SIMON FRASER / SCIENCE PHOTO LIBRARY SIMON FRASER / SCIENCE PHOTO LIBRARY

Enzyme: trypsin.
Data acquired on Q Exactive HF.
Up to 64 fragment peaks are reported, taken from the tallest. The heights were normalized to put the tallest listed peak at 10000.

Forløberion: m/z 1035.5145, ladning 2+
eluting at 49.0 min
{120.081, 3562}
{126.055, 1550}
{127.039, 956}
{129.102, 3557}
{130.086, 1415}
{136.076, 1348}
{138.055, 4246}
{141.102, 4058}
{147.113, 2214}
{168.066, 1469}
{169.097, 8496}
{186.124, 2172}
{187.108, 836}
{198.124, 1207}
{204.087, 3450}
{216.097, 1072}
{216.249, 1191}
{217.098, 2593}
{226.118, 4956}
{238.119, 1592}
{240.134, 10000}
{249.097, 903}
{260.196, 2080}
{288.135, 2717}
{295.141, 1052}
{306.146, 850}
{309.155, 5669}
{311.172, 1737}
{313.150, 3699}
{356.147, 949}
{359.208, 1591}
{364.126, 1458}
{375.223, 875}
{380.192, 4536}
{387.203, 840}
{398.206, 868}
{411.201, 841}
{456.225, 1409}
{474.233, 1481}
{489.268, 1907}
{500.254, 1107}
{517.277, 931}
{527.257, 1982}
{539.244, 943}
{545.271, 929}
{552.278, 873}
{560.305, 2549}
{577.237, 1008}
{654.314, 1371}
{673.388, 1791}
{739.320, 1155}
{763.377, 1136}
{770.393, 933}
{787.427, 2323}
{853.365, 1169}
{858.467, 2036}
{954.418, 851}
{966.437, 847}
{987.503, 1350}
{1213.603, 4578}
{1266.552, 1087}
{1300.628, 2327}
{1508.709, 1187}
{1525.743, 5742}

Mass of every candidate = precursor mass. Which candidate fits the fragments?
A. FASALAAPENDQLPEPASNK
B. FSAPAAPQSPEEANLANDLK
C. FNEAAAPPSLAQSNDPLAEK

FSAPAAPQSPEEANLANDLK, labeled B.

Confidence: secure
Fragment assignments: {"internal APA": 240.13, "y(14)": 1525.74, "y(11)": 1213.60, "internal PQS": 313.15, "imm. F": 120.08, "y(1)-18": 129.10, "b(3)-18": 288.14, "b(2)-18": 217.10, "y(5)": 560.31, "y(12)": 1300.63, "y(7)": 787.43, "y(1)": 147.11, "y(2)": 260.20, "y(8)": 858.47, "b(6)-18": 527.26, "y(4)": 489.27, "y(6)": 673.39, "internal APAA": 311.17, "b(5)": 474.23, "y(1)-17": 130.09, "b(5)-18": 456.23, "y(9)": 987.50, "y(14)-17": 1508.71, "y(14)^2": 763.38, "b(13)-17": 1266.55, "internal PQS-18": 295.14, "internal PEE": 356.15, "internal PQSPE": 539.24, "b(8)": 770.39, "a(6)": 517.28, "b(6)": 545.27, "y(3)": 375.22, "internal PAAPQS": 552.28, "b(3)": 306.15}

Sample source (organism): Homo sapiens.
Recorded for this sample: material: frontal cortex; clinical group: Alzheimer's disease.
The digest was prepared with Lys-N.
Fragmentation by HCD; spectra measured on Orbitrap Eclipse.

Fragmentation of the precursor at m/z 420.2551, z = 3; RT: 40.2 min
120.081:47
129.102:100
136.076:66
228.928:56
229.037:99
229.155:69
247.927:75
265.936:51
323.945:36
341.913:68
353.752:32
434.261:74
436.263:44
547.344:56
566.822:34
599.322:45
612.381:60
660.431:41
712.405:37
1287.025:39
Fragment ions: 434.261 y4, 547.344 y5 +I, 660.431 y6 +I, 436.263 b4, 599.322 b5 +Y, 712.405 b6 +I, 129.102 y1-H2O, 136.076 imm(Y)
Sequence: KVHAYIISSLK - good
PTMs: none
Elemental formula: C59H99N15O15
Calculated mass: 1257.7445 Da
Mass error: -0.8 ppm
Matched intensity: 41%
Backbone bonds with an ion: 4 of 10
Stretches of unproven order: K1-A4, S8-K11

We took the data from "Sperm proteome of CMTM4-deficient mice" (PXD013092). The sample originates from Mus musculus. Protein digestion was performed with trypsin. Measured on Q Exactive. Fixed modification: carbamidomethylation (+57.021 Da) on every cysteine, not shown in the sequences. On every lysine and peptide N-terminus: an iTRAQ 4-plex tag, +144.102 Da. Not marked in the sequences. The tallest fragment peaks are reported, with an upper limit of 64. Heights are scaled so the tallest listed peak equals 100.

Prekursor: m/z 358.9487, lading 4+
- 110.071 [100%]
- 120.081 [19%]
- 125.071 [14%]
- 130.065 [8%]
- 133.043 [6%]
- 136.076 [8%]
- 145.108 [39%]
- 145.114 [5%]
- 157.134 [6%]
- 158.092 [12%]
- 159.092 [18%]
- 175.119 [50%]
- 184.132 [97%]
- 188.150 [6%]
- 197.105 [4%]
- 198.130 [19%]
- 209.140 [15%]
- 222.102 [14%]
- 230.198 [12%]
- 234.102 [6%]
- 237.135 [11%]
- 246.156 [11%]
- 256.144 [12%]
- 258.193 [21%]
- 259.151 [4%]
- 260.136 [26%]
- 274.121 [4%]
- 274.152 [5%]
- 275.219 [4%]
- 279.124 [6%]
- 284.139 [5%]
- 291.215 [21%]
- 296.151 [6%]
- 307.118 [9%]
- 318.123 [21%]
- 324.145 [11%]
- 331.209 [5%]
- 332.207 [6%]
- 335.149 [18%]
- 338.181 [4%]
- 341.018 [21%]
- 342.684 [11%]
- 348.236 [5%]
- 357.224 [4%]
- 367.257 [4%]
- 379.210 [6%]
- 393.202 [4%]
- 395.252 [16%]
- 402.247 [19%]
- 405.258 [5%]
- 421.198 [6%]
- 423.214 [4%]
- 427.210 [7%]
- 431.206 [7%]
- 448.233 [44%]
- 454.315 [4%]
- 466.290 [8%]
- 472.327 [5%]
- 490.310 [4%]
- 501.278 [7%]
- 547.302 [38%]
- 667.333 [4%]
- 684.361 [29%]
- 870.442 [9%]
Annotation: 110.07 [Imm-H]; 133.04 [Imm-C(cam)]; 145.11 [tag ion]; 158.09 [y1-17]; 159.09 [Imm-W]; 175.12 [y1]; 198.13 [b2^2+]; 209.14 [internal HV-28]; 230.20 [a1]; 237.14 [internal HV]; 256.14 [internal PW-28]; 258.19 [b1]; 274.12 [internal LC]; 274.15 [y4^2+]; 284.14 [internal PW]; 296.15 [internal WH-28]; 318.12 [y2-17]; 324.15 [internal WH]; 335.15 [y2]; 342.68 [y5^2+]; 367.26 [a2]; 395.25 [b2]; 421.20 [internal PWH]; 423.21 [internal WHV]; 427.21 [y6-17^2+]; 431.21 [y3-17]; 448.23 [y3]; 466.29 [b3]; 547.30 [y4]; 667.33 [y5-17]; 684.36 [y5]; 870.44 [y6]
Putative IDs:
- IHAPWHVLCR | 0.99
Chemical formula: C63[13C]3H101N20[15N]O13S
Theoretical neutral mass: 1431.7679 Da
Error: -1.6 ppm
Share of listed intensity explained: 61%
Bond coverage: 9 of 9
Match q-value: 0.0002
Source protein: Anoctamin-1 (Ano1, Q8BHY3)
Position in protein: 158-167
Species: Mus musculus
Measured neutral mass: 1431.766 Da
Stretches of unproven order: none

Lava flow. Steam rising as a flow of molten rock (lava) enters the sea on the coast of Hawaii, the largest of the Hawaiian islands. The lava seen here is 1000-1200 degrees celsius in temperature. It has flowed more than 10 kilometres from the 1200-metre high Pu'u O'o crater in the east rift zone of the Kilauea volcano. Kilauea is one of the world's youngest and most active volcanoes. Lava reaches volcanoes from the Earth's interior through faults in the crust, and is forced through them by the high pressure within the Earth. The black rock of this coastline is made from old lava flows. Lava flows like this mean that the Hawaiian islands are still increasing in size.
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